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Answer: Is 'series' singular or plural

Today's question is about whether or not the word series is singular or plural. Because the English language can be a touch on the unexpected side, the answer to that is that it's both.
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ANSWER: Hear, hear or here, here?

This week we are going to focus on the proper use of hear, hear vs here, here. And we're going to have help from the Stargate SG-1 crew.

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It’s Monday again, dear Fandom Grammar readers!  Considering this particular day of the week means trading leisure for work (or schoolwork) for the next five days, it’s easy to feel gloomy on Mondays and gawk at the long wait until Friday.  But today we’re going to focus on the positive instead of the negative, like our two idioms of the day suggest: “The darkest hour is just before the dawn” and “every cloud has a silver lining.”  To better shine the light on these two Positive-Polly phrases, we’ll get some help from the characters of Silent Hill, who are experts at finding their way in the dark.

Click on this cut for illumination on these two idioms.Collapse )

ANSWER: "envy" versus "jealousy"

Happy Halloween, dear Fandom Grammar readers!  Since we find ourselves once again on that most famous Day of Ghouls and Fright, it is only fitting that we examine two very terrible, very different, but often mistaken words whose definitions are no less insidious for the error: envy and jealousy.  Such a daunting challenge requires the assistance of those who have experience investigating humankind’s inner malice.  So, aiding us in our investigation of these two “evils within” will be Detective Sebastian Castellanos and the other characters from The Evil Within.

This won’t hurt—too much. Let’s get started, shall we?Collapse )

Friday Funnies: Grammar Sheriff

Welcome to another installment of the Friday Funnies! Just on a Monday!

{Bonus points to anyone who gets that reference.}


Cyanide & Happiness (Explosm.net)


Even when I hear things like this being said in Westerns or by "hillbillies", it still makes my skin crawl. But I'd be a hypocrite if I said I've never used a double negative before. My prime transgression? "Ain't nobody got no time for that."

So what's your favorite double negative to say?
One of our readers asks, “How many exclamation marks are too many? What is the standard usage on number of exclamation marks in a sentence or on a page?”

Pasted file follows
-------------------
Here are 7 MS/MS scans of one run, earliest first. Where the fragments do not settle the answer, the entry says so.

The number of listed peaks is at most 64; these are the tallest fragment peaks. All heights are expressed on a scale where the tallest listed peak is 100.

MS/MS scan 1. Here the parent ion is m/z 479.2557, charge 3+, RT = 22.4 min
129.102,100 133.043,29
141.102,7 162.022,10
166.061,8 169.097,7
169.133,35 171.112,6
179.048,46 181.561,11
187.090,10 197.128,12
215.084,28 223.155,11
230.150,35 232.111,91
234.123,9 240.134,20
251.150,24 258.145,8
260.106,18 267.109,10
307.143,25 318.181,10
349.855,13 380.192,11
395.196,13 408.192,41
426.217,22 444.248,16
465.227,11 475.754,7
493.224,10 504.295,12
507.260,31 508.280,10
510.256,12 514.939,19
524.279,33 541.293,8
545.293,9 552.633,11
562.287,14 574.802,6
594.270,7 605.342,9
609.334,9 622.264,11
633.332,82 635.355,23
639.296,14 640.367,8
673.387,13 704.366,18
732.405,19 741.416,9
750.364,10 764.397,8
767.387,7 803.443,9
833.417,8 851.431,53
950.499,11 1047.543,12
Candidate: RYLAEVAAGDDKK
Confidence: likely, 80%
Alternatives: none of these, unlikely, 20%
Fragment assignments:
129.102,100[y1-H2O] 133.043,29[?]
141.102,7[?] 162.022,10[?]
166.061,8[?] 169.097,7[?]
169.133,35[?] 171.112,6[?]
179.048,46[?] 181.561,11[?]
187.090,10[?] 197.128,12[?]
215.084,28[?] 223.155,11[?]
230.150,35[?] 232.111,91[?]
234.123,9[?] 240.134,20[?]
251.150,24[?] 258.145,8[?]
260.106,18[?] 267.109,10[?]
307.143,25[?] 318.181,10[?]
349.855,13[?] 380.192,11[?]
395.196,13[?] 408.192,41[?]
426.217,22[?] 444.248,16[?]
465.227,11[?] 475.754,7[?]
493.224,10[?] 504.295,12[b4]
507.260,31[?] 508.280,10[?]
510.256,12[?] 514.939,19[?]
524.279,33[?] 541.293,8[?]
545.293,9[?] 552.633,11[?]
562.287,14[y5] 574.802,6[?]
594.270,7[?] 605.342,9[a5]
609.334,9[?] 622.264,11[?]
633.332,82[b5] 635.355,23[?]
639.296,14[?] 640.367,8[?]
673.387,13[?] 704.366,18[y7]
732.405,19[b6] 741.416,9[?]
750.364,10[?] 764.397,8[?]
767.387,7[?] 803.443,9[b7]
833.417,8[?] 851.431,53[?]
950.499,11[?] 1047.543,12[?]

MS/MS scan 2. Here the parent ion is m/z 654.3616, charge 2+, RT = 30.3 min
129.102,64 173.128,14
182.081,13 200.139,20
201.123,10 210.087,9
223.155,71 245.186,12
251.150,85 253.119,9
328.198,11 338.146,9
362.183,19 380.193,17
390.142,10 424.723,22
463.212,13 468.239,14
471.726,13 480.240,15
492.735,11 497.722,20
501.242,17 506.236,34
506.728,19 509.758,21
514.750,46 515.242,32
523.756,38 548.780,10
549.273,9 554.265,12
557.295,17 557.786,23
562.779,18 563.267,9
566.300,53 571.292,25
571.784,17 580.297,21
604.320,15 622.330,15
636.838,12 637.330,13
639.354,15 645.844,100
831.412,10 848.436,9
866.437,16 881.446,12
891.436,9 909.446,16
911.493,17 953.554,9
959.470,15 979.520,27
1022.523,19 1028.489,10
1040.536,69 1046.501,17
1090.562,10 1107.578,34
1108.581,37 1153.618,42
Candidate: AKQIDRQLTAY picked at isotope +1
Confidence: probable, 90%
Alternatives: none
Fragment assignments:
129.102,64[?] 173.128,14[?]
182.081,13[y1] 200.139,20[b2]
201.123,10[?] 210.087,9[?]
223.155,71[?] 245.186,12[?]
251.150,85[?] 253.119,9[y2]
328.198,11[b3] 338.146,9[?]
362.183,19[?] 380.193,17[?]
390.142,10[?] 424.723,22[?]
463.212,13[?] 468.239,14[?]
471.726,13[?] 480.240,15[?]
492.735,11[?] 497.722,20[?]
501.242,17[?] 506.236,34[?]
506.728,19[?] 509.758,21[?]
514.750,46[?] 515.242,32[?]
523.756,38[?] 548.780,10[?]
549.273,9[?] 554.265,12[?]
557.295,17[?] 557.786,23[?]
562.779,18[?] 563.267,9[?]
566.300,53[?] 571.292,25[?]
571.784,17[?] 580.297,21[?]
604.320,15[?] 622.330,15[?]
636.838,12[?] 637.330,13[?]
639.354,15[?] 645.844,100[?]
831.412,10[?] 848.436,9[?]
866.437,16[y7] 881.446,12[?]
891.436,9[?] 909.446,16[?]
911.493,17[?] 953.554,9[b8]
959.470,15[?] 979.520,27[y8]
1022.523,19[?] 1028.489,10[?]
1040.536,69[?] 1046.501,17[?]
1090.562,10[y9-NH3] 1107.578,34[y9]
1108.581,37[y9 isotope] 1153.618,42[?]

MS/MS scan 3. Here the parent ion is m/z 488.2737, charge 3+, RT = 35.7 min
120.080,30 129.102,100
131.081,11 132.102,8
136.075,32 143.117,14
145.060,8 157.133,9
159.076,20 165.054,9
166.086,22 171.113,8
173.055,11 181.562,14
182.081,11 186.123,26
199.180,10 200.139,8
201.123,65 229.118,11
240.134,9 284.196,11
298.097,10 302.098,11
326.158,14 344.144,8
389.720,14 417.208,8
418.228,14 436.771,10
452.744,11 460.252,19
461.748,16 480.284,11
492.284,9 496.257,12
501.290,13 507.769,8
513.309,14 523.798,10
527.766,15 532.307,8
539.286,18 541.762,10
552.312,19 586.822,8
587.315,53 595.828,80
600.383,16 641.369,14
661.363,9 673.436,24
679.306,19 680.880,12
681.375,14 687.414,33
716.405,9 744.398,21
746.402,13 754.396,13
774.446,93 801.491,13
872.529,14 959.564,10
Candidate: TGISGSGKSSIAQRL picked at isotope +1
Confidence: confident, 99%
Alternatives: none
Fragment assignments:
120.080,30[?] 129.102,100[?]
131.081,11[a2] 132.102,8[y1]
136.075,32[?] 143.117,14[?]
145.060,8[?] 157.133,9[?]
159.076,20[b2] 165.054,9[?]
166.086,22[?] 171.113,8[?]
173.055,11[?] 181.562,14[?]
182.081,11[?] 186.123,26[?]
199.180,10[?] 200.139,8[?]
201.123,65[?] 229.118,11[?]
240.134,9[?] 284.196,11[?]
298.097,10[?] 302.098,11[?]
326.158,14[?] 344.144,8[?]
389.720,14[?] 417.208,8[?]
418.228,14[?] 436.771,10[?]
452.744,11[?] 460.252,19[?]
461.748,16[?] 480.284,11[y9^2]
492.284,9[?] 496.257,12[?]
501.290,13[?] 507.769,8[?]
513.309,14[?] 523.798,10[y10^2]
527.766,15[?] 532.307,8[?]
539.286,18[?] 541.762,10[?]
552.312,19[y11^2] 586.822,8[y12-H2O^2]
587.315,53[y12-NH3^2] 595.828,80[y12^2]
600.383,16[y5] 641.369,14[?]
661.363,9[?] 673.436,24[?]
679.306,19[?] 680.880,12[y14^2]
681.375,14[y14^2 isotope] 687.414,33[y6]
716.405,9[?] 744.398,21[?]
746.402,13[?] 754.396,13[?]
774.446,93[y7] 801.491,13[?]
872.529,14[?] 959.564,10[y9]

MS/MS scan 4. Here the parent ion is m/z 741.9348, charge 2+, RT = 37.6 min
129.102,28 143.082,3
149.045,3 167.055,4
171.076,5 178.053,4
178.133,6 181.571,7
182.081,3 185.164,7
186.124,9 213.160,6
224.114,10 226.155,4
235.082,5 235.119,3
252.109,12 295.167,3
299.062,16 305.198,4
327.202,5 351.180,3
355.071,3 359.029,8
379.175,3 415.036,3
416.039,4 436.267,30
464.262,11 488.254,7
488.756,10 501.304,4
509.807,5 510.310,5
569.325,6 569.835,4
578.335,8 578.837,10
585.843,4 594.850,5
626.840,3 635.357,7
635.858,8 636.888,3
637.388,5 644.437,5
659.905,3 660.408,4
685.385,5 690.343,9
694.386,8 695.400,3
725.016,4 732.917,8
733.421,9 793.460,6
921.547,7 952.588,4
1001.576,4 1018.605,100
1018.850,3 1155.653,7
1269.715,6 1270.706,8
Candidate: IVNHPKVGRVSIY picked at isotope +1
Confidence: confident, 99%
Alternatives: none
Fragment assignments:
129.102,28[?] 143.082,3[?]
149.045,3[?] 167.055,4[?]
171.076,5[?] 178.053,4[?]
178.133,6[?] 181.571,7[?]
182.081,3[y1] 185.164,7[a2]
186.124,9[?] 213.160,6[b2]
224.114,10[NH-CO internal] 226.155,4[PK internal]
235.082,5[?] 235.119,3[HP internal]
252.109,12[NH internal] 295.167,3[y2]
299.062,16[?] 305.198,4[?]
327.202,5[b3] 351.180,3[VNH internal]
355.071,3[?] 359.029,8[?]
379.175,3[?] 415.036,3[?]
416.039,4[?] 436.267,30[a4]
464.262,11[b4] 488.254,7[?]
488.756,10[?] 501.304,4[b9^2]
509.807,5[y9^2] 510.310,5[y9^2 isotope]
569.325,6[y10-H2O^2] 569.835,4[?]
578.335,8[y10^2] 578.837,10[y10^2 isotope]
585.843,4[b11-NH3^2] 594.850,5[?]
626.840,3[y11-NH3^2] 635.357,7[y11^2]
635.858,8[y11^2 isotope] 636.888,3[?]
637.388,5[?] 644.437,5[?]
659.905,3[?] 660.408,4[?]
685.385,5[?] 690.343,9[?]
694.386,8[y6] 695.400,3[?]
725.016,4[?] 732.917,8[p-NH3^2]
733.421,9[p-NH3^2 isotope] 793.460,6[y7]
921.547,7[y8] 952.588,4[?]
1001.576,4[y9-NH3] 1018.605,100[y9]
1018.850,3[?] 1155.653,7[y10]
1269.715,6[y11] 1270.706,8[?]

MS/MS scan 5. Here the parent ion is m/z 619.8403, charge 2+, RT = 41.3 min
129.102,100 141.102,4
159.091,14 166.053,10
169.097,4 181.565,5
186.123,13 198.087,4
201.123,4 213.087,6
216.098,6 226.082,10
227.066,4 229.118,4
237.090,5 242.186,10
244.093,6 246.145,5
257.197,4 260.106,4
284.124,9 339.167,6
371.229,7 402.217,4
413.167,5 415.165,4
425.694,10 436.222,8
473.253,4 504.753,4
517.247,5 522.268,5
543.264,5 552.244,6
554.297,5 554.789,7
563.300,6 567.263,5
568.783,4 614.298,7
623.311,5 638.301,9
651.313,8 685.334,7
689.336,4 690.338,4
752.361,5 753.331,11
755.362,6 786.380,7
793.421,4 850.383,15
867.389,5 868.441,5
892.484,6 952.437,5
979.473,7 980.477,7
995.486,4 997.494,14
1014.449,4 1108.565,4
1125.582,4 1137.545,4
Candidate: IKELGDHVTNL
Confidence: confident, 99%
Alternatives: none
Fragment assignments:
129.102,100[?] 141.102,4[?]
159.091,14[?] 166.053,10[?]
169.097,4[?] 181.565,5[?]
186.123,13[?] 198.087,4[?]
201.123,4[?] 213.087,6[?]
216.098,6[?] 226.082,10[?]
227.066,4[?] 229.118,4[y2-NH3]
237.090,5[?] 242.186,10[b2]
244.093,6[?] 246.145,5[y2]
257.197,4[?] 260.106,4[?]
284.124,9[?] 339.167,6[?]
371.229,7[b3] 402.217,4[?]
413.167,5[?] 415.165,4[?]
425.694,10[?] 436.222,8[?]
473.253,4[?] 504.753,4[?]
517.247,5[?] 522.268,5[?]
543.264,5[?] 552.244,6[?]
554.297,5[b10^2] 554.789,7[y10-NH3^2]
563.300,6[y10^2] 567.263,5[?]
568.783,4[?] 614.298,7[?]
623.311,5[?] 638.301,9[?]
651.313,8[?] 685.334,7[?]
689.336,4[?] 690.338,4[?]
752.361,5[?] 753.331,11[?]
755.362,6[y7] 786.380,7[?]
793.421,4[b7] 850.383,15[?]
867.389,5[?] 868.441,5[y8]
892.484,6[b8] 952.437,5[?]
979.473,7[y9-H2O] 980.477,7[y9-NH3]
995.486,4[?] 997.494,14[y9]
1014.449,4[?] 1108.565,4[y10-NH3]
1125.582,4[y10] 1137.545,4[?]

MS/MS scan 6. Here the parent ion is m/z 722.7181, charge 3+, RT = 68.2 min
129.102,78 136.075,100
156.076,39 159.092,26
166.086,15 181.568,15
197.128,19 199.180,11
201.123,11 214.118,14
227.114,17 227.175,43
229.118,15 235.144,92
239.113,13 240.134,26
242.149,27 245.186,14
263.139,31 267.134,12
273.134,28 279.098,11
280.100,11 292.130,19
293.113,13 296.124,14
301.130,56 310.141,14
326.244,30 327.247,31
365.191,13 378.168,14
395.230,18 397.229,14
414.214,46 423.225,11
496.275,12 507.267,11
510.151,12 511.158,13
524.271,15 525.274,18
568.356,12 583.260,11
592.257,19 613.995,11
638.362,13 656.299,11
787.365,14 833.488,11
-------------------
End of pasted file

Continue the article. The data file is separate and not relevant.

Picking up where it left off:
This sounds like a question born in the era of OMG!!!!!1!!1eleventy!, but questions around overuse of exclamation marks—or exclamation points in American English—have been around for much longer. Here is some advice, old and new, with examples from Stargate SG-1.Collapse )
In today’s edition of Say What?, we’ll be taking a look at a couple of sayings that remind you that what you say, or maybe what you don’t say, can have great impact on what people think of you.  Let’s jump right into better to remain silent and be thought a fool than to speak and remove all doubt and tell the truth and shame the devil, with some help from the characters in Buffy the Vampire Slayer.

Telling the truth doesn’t make you a fool, does it?Collapse )

Answer: What is the origin of "rigmarole"?

Welcome to your first post-hiatus post from Fandom Grammar. As I hope you saw a couple of days ago, the community is back to a weekly posting schedule, and we're expanding our communications beyond LiveJournal to other social media. If you have questions, please submit them as comments to this post, as we'd love to start answering them again.

This week I'll be looking at the origin of the word rigmarole, and what it means today.

John and Harold, from Person of Interest, will go through the rigmarole of finding an answer.Collapse )

Fandom Grammar Is Back!

Welcome back to fandom_grammar! We are returning to regular posting starting this Monday. We'll have a reduced schedule for the time being with posts only on Mondays.

In addition to finding Fandom Grammar on Livejournal, you can now also find us on Twitter and Tumblr! Our extended social media will include links to the articles posted on this site, including links to previously posted content. New content will be posted Tuesdays, and previous content on Fridays (starting mid-October).

Twitter: @fandomgrammar
Tumblr: fandom-grammar


Come back next Monday to get your grammar on!


If you have any questions about grammar, syntax, or writing, please submit them to our queue. These can be questions you have personally or errors you see when reading.

Fandom Grammar Hiatus

We apologize for the delay in notification, but due to some real-life conflicts, fandom_grammar will be taking an extended hiatus. Never fear, fandom_grammar will be returning in July! This summer we'll be back to answering your questions and continuing to provide grammar and writing advice. Additionally, we'll be expanding to new social media outlets—so we really will be back and bigger than ever!

You are more than welcome to continue asking grammar and writing questions, and we'll incorporate them in our queue for our return this summer.

Mind those commas while we're gone.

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